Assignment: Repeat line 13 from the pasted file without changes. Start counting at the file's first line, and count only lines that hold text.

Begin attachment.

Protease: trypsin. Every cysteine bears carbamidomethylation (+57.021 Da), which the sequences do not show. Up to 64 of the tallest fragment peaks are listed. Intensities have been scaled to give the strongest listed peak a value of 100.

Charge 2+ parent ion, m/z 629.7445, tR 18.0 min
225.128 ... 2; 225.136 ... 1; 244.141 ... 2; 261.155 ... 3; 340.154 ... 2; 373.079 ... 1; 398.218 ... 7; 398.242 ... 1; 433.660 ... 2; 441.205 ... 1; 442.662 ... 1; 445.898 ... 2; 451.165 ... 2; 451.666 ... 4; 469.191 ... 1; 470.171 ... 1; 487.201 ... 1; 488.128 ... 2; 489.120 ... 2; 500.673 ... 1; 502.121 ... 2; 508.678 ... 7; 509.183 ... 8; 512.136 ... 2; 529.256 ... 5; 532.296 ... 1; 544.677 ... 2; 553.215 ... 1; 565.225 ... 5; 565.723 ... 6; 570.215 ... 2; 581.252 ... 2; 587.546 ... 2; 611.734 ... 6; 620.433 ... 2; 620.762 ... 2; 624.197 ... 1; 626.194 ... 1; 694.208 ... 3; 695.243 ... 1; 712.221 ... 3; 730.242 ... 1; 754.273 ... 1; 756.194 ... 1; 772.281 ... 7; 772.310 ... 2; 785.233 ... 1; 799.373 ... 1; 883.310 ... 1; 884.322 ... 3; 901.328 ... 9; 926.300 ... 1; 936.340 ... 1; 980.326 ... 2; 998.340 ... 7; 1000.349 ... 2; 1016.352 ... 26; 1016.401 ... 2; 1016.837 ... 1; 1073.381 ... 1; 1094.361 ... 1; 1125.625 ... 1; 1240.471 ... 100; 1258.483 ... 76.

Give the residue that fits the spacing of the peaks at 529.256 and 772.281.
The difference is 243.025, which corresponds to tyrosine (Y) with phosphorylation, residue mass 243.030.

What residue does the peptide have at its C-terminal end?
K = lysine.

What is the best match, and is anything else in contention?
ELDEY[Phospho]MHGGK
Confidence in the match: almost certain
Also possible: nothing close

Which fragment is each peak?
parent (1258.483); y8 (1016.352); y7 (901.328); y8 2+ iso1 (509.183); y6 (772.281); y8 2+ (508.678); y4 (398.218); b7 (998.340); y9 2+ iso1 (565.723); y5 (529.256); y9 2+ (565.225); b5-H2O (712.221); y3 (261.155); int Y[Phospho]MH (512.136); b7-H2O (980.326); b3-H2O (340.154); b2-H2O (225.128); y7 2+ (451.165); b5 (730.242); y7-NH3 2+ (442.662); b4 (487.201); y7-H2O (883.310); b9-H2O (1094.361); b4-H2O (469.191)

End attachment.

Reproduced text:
parent (1258.483); y8 (1016.352); y7 (901.328); y8 2+ iso1 (509.183); y6 (772.281); y8 2+ (508.678); y4 (398.218); b7 (998.340); y9 2+ iso1 (565.723); y5 (529.256); y9 2+ (565.225); b5-H2O (712.221); y3 (261.155); int Y[Phospho]MH (512.136); b7-H2O (980.326); b3-H2O (340.154); b2-H2O (225.128); y7 2+ (451.165); b5 (730.242); y7-NH3 2+ (442.662); b4 (487.201); y7-H2O (883.310); b9-H2O (1094.361); b4-H2O (469.191)